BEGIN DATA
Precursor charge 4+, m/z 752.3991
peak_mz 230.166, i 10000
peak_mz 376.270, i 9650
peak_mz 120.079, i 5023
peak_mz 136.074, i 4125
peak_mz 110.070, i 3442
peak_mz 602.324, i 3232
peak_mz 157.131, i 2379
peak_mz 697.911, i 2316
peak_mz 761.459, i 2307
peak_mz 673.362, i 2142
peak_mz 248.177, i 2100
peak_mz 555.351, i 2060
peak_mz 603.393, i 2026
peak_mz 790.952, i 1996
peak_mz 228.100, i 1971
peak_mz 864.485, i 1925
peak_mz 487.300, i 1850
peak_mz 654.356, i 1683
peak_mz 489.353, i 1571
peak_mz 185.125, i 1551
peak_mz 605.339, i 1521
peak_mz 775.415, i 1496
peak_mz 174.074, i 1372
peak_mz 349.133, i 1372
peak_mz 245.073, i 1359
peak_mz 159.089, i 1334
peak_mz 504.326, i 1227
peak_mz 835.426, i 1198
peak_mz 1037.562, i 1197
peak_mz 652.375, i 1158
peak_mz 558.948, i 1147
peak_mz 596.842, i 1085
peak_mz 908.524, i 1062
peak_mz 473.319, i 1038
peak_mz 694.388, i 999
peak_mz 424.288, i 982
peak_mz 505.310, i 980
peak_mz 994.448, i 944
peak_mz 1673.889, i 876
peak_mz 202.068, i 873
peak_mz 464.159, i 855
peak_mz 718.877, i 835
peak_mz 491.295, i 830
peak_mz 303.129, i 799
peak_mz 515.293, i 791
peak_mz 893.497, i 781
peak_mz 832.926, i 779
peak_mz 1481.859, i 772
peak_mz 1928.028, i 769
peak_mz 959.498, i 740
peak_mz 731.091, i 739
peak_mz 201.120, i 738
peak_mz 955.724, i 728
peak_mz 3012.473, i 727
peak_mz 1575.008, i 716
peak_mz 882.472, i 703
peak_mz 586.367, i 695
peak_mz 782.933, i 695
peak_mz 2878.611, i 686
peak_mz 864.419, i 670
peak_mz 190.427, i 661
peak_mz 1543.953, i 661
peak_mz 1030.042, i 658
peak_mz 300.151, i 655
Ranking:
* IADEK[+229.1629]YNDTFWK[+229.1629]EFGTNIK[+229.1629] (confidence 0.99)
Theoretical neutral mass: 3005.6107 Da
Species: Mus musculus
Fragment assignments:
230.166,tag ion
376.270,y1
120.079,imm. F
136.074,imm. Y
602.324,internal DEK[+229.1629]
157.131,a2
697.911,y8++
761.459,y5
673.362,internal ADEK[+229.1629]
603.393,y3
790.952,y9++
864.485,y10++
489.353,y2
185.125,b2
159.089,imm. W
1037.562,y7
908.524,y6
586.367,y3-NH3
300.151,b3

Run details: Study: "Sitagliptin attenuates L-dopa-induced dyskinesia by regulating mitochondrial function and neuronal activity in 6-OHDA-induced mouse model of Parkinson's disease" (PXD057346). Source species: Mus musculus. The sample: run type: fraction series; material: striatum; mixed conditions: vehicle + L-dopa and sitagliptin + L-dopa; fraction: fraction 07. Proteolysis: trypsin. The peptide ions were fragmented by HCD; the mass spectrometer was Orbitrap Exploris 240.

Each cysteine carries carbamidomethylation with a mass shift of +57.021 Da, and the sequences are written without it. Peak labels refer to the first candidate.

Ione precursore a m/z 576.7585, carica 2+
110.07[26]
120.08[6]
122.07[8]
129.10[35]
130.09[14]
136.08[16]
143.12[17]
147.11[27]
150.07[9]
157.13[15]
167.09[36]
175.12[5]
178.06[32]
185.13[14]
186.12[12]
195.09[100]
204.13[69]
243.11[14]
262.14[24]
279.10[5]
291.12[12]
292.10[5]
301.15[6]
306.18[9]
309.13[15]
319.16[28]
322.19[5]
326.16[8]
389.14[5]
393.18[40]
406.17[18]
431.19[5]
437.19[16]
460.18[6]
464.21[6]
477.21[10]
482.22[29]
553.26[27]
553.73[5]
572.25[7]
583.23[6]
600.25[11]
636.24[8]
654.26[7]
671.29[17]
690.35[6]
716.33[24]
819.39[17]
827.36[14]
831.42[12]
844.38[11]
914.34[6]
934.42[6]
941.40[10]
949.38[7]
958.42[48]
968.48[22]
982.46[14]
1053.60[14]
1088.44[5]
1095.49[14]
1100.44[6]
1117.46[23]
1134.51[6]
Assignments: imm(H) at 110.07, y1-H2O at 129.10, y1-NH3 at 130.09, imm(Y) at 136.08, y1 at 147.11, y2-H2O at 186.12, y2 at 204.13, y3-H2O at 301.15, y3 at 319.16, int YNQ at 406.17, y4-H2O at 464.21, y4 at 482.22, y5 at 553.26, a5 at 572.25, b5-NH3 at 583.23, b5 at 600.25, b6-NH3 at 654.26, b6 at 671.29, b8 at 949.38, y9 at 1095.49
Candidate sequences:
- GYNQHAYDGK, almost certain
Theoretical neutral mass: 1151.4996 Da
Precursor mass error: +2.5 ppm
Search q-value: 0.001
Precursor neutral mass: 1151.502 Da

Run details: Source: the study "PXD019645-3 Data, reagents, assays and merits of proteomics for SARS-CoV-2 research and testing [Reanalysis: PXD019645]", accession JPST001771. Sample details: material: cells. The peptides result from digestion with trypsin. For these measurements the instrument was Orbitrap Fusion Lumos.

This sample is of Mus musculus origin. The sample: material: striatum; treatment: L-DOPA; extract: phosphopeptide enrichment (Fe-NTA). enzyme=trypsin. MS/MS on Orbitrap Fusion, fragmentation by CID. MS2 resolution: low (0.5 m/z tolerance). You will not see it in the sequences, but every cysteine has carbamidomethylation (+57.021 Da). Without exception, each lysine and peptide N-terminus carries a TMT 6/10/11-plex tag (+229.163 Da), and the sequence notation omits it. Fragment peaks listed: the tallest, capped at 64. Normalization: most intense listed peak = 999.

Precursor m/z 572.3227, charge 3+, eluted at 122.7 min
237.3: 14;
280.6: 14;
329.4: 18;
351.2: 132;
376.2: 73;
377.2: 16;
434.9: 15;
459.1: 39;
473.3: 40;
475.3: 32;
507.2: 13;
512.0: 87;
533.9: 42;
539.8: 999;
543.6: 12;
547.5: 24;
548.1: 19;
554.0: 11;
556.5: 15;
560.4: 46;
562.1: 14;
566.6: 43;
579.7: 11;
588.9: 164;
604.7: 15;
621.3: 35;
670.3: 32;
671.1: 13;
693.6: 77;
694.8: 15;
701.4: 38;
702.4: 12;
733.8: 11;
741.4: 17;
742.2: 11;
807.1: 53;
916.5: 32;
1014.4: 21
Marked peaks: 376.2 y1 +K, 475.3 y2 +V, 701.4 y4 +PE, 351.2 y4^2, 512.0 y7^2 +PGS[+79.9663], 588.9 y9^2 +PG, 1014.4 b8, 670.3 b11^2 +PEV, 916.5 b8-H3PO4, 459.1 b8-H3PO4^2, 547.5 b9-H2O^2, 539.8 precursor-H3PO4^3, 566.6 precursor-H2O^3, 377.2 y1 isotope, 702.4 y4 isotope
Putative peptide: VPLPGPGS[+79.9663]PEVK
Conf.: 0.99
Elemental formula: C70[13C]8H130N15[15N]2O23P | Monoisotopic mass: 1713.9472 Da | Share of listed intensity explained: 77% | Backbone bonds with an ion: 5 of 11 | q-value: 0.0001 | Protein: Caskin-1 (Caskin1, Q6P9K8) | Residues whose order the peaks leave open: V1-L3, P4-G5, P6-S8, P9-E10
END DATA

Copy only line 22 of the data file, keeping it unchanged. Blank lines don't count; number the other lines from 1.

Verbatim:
peak_mz 605.339, i 1521